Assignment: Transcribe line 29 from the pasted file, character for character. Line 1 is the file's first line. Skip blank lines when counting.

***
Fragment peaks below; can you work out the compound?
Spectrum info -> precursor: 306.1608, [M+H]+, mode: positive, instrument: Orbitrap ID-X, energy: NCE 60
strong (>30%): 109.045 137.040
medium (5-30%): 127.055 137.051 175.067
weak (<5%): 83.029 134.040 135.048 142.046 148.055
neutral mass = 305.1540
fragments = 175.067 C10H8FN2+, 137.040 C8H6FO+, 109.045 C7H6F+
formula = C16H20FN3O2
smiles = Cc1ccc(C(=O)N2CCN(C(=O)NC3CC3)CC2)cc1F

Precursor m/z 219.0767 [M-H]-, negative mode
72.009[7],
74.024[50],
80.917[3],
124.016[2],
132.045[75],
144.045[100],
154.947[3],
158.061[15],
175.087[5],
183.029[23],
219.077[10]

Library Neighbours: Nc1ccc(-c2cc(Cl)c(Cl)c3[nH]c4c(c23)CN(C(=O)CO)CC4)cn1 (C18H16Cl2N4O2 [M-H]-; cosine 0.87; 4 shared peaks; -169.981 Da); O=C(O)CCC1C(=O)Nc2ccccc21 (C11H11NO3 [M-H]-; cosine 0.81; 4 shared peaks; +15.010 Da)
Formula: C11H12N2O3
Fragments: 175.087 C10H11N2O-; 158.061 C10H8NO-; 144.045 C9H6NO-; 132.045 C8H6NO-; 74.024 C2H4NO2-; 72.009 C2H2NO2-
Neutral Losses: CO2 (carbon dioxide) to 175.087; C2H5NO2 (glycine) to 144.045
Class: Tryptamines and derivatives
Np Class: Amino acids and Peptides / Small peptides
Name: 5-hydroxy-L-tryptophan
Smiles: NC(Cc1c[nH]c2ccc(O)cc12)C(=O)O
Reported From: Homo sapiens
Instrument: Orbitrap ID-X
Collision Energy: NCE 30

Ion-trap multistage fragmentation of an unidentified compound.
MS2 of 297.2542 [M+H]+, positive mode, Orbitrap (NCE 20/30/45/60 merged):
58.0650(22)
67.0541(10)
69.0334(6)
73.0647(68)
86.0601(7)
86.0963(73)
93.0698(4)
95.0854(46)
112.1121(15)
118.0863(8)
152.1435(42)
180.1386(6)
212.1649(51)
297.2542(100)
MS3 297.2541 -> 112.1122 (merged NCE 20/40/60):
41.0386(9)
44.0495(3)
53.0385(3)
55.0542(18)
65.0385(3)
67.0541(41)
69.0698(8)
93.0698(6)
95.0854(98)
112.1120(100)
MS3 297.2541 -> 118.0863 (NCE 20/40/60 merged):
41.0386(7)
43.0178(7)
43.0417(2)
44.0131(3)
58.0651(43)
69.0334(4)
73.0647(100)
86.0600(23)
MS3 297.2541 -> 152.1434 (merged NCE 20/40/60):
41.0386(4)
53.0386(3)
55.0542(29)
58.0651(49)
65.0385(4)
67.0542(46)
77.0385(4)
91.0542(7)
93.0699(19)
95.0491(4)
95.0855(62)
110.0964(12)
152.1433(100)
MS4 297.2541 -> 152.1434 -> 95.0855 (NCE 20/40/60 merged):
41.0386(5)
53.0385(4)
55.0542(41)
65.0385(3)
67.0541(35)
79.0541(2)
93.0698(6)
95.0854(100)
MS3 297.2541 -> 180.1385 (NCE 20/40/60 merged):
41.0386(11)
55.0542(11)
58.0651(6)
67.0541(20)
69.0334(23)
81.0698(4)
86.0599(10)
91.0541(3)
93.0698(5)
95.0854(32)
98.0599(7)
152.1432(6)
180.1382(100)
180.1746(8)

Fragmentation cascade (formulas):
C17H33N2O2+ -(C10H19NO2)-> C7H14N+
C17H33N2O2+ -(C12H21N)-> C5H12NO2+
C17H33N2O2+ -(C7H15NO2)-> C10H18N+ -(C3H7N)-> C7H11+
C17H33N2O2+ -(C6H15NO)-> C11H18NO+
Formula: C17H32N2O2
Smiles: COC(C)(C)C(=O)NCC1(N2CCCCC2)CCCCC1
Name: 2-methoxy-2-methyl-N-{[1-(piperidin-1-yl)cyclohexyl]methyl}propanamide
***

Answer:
Smiles: NC(Cc1c[nH]c2ccc(O)cc12)C(=O)O